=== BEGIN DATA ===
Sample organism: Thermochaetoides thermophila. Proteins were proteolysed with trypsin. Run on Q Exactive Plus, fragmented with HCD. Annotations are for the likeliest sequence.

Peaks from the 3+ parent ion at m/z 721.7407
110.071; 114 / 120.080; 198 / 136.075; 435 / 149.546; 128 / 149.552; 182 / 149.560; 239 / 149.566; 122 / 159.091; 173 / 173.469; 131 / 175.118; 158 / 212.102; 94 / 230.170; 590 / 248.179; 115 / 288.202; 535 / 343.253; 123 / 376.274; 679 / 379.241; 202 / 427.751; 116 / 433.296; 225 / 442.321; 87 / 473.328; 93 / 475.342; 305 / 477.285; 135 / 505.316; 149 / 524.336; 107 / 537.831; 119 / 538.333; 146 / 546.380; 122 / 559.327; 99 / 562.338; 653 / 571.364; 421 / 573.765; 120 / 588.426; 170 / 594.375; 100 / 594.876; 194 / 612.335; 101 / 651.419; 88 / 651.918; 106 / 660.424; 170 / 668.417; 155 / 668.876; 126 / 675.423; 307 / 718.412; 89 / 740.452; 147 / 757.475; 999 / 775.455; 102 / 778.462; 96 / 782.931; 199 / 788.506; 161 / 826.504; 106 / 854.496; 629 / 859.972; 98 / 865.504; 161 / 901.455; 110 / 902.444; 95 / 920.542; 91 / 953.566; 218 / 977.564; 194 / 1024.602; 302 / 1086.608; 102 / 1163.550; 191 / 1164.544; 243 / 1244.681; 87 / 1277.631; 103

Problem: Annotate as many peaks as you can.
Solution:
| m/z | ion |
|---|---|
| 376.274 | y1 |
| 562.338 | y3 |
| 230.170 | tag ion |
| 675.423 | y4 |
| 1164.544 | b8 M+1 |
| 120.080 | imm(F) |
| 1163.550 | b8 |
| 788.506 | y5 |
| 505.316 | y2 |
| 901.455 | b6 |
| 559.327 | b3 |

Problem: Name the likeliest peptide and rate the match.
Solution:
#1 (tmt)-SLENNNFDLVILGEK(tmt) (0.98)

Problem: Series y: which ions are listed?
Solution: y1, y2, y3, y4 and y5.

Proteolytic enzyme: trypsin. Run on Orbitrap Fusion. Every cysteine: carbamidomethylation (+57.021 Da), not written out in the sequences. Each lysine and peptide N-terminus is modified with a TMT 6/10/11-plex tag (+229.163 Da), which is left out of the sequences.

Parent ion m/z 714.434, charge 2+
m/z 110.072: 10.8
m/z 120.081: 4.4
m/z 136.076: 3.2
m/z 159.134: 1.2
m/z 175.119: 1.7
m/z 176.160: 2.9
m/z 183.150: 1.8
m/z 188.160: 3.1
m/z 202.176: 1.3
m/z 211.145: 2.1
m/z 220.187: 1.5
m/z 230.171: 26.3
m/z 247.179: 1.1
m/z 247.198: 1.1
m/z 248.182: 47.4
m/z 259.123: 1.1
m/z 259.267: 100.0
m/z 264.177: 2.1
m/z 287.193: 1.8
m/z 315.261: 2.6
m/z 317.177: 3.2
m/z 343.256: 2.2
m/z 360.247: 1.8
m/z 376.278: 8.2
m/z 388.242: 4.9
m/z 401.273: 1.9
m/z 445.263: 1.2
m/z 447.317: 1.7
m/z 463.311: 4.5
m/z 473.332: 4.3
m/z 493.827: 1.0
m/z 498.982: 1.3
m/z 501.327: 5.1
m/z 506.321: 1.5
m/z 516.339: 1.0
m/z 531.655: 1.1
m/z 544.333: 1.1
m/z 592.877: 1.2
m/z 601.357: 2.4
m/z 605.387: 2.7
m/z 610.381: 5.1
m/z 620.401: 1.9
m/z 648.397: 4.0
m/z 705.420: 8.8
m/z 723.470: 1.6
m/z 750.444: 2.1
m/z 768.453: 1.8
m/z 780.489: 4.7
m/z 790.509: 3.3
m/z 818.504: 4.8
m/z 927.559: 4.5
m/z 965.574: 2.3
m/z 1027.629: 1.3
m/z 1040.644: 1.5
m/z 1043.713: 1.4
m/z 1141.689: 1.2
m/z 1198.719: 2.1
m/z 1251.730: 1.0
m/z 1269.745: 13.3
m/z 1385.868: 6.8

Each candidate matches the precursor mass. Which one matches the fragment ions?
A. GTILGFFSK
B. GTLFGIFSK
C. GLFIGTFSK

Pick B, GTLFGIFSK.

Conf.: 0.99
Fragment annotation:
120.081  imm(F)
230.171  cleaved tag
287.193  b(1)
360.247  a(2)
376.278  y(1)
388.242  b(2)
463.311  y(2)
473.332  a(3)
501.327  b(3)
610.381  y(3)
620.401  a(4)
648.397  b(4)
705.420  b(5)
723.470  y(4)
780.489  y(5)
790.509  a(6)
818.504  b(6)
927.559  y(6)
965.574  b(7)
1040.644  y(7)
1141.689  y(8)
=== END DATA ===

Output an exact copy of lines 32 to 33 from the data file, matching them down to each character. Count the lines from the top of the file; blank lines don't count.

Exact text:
m/z 183.150: 1.8
m/z 188.160: 3.1